Like most high schoolers who lack direction once they graduate, Graham blindly enrolled at Bob Jones College in Cleveland, Tennessee for the simple reason that Jones’ preaching had once impressed his mother. If Graham did not know who he was prior to entering school, he soon learned that he was not meant to be a Bob Jones student. He found the discipline to be absolutely restrictive and the theology to be at odds with the notions of God that were swarming in his head (Frady 96). They urged Graham and the rest of the young evangelists at the Jones school to practice their preaching. Graham was nervously waiting for a call from any church, to be asked to speak in front of the congregation. Finally the day came when he got a call from a small church near Palatka, which wanted him to give a sermon in the church.
That night he rehearsed his message that he was going to use, that he timed to be about two hours long. But being so young and eager, Graham stood up in front of the crowd that gathered to listen to his sermon, and his blurted the whole thing out in only ten minutes. The people were stunned, and many were asking themselves, was this man a real preacher or just an impostor. This led Graham to have many doubts in his mind, doubts that he agonized over day in and day out. The stress was building on the young man’s shoulders and he was finding it hard to sleep at night, because he developed painful back aches.
Late one night, when he could not sleep, he went for a walk in downtown Tampa to clear his head. Trying to preach wherever he went, so he could make himself feel that he was needed as a preacher, led him into trouble. He walked by a sleazy bar, and he protested to people inside, that they were living a life that was leading them to suffer in hell. The bar keeper did not think too kindly to that so he threw Graham across the street. To add to his never-ending disappointments in life, Graham gave a sermon in front of his home crowd in Charlotte, and there was his family. They were so embarrassed that his sisters tried to hide themselves from the rest of the congregation by slouching in their seats, and putting books up to their faces to cover them up.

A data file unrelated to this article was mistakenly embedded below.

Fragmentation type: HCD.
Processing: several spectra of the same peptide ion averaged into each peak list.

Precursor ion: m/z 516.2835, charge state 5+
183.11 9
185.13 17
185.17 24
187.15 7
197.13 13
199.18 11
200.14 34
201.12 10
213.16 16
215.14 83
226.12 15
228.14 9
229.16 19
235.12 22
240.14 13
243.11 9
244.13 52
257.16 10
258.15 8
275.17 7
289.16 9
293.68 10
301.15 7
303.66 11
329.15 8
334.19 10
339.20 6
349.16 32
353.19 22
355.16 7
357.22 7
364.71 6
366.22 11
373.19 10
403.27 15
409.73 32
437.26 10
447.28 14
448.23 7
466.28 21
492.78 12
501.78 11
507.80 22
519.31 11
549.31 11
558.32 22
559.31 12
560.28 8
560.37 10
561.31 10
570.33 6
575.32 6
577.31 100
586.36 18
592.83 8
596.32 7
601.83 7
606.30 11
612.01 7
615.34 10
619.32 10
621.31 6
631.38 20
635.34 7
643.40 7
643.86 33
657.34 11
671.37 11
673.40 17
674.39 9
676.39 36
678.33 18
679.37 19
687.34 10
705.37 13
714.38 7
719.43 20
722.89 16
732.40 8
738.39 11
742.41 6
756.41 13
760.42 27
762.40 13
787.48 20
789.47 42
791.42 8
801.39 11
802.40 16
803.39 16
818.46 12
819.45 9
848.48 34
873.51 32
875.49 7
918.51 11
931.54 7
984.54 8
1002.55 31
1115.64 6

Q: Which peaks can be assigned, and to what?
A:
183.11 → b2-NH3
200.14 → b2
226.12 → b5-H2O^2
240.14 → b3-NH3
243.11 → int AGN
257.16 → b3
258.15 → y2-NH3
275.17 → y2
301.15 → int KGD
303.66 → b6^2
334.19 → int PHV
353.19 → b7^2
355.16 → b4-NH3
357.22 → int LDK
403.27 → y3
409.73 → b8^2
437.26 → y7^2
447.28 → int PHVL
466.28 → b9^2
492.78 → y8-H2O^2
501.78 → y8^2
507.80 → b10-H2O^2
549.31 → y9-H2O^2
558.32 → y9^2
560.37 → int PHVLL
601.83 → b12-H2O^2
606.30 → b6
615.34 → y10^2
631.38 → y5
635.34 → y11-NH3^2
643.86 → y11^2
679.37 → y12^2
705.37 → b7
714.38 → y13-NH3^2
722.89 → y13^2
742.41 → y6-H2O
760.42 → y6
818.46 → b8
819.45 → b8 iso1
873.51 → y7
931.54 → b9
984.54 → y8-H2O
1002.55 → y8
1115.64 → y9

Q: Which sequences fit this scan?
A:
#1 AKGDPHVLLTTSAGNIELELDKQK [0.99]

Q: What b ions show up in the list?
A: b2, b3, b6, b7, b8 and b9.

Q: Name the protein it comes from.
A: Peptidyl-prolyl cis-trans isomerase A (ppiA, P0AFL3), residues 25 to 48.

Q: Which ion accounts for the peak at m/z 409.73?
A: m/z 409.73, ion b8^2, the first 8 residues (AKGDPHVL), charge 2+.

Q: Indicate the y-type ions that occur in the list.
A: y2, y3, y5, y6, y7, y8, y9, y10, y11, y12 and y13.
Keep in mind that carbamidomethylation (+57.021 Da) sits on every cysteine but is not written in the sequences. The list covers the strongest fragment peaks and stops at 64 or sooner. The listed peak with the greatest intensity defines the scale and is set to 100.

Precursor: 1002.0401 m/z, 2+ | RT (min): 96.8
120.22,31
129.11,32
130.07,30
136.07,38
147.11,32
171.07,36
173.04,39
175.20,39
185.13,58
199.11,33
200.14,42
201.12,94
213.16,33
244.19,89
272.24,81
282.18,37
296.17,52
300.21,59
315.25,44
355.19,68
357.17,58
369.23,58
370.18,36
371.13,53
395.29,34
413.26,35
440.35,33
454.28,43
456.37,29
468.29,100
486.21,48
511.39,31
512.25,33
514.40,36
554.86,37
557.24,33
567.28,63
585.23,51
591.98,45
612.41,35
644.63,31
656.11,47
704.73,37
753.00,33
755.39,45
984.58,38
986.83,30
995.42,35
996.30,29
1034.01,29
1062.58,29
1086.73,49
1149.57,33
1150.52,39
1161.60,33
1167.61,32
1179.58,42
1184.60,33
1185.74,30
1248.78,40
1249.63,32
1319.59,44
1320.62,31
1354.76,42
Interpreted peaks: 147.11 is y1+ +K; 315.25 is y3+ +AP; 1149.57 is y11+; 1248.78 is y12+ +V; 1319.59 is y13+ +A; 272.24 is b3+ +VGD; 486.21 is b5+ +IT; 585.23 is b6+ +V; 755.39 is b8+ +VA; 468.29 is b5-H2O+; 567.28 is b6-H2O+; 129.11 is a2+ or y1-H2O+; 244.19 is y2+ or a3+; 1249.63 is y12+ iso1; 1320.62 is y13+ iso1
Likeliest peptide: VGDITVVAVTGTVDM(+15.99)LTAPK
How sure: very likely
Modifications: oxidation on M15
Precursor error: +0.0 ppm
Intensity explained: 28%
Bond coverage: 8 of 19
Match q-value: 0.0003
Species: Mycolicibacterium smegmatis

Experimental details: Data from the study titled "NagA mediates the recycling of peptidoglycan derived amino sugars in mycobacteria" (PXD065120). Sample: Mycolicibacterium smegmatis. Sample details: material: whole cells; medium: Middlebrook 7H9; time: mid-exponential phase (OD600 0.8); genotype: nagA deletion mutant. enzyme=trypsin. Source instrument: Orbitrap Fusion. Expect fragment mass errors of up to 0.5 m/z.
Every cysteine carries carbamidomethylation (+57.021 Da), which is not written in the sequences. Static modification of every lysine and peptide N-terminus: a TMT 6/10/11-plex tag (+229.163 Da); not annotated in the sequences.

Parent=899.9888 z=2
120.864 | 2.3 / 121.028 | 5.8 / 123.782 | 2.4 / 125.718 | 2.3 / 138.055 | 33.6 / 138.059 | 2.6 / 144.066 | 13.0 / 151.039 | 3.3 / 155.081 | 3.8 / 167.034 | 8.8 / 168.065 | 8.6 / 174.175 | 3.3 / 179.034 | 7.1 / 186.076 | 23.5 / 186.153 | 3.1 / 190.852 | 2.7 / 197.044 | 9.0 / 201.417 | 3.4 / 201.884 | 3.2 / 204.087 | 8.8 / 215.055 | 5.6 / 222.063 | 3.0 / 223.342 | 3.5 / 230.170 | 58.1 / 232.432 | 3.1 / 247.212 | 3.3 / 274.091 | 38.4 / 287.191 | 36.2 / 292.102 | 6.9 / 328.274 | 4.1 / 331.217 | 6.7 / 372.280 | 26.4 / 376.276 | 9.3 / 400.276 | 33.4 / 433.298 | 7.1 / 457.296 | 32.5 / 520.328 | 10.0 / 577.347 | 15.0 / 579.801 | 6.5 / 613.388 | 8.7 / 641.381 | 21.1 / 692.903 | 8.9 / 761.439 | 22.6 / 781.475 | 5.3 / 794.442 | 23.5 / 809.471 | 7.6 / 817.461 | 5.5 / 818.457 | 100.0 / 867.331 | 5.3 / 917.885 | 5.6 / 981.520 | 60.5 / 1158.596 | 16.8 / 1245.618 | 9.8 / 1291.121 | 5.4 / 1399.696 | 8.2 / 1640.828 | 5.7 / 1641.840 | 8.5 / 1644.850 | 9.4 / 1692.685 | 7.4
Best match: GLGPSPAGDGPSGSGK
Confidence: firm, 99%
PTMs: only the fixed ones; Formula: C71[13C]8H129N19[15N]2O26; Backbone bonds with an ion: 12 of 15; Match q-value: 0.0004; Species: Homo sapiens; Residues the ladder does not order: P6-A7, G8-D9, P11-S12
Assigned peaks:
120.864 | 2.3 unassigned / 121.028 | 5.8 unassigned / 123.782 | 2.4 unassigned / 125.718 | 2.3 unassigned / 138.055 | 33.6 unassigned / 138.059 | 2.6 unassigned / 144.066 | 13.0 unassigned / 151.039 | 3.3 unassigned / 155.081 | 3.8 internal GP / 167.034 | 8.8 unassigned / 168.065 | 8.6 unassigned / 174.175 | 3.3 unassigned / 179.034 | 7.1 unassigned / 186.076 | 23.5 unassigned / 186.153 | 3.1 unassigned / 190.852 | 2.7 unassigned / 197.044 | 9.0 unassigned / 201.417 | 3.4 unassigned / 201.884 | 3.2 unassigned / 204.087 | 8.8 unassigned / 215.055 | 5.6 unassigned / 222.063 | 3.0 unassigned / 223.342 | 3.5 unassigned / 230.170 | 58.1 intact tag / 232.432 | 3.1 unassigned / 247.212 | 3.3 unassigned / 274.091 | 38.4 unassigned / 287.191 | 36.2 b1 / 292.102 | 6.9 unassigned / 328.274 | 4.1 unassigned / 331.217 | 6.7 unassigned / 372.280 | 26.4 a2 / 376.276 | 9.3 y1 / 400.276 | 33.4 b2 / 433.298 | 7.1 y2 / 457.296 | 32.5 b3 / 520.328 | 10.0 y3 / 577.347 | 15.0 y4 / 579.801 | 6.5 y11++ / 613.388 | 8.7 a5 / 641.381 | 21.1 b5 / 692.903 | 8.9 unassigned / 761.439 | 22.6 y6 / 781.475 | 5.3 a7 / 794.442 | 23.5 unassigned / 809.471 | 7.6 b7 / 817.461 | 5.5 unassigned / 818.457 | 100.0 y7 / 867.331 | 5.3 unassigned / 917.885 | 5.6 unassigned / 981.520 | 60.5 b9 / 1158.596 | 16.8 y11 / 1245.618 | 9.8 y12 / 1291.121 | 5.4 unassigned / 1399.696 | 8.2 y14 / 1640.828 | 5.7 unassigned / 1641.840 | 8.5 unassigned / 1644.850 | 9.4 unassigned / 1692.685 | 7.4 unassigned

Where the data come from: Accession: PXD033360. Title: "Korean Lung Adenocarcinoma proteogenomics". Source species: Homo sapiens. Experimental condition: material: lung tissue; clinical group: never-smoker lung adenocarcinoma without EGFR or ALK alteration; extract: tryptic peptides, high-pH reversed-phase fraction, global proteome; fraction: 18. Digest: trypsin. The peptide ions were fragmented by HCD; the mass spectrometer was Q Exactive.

This led Graham to decided he had to change his pointy finger You are a sinner. Christ died to pay for your sins. But you much accept Christ to be saved.(Wellman, 1999) From the urging of a good friend Graham left the Bob Jones school and enrolled in The Florida Bible Institute. It has been said that in the Florida Bible Institute, Graham finally came to terms with his life. He realized that he was supposed to be a preacher, because this group focused on the beloved God rather than a vengeful one, and Graham finally found his purpose for his existence. After graduation from the Florida Bible Institute, Graham enrolled at Wheaton College, which is considered the Harvard of Christian colleges.
It was at this college that he received training in the fine art of the pulpit and also where he met his future wife, Ruth Bell. It was now he made a promise to himself that someday he would be heard by every Christian on the green world that God created. Following graduation from Wheaton Graham entered what could be considered a transition state that lay somewhere between formal education and the great preacher as whom we know him. During this time he amassed several personal skills that would benefit him once he began his own ministry, and also made contacts with people that would later work for or with him. Immediately following graduation he took a pastorship at Western Springs Church near Chicago.
He left this job to travel with Youth for Christ, an evangelistic movement geared especially for young people and returning servicemen. Youth for Christ was different in its approach than other evangelistic movements in that it focused on the benevolence of God rather than the God who was quick to invoke wrath. The message was displayed with upbeat music and flashy clothes. Graham stayed with them from 1945 until 1948, and there is no doubt that what he learned influenced him in his own ministry. To this day, Graham will tell you that he sees God as a loving father rather than a harsh judge.